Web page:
Those are the high points. One important item I didn't delve into is Microsoft Desktop Optimization Pack. MDOP is a multi-tentacled toolkit which crosses the boundaries of a bunch of categories above. (It's not strictly part of Windows 7, but rather an add-on that most enterprises will want.) MDOP has virtualization support, policy and inventory management tools, error reporting, and diagnostics and recovery stuff.
Windows 7 screen shot.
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It's also important to note that virtualization isn't just some item in a toolkit, but rather a key focus of the Windows 7/Windows Server ecosystem. Microsoft has worked hard to enable both application virtualization and desktop virtualization. (The first is where your apps aren't local. The second, which is more important, or more global, is where the OS isn't local.)
I've underplayed virtualization because it's such a huge area, if I went into it in this column, quite frankly it would have taken us off on a tangent. Suffice to say that, however important Windows 7 is (and it is!), virtualization will be a far more important trend two years from now that any OS. It's where everything is headed, as the ubiquity of computing power increasingly makes localized executables -- including operating systems -- irrelevant.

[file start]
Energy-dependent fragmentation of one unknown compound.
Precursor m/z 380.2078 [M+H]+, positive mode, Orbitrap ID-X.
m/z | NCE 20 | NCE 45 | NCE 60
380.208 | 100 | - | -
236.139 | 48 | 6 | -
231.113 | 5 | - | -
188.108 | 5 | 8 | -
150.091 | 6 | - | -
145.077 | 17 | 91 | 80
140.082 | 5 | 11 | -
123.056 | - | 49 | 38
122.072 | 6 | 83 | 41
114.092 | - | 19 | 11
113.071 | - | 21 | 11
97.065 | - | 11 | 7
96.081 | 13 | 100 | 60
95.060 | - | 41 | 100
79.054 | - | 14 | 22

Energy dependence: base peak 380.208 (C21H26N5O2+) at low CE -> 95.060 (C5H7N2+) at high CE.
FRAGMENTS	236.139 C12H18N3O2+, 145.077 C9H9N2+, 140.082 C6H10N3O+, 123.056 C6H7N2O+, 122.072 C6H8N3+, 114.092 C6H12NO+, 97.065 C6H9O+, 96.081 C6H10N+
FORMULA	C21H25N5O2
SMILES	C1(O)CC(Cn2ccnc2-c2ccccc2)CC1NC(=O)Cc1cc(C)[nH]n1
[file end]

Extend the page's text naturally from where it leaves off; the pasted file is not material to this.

OK, now that I've opened up that can of worms, let me walk away from it and close by saying that I continue to be impressed both with the intrinsics of Windows 7 -- the beta runs nicely - and with just how intent Microsoft is on making Windows 7 a success. I believe it'll be the kind of consumer must-have operating system Vista never was, and its enterprise features, as I've described herein, are clearly ready for prime time.
Now please watch my video, where I regurgitate some of these points in well-lit, hopefully entertaining form, mashed up with a couple of Microsoft-produced shorts explaining DirectAccess (the always-connected, beyond the VPN feature) and AppLocker (the policy thing):
For Further Reading:
I explored the consumer side in my last column, Making Book On Windows 7;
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Alex Wolfe is editor-in-chief of InformationWeek.com.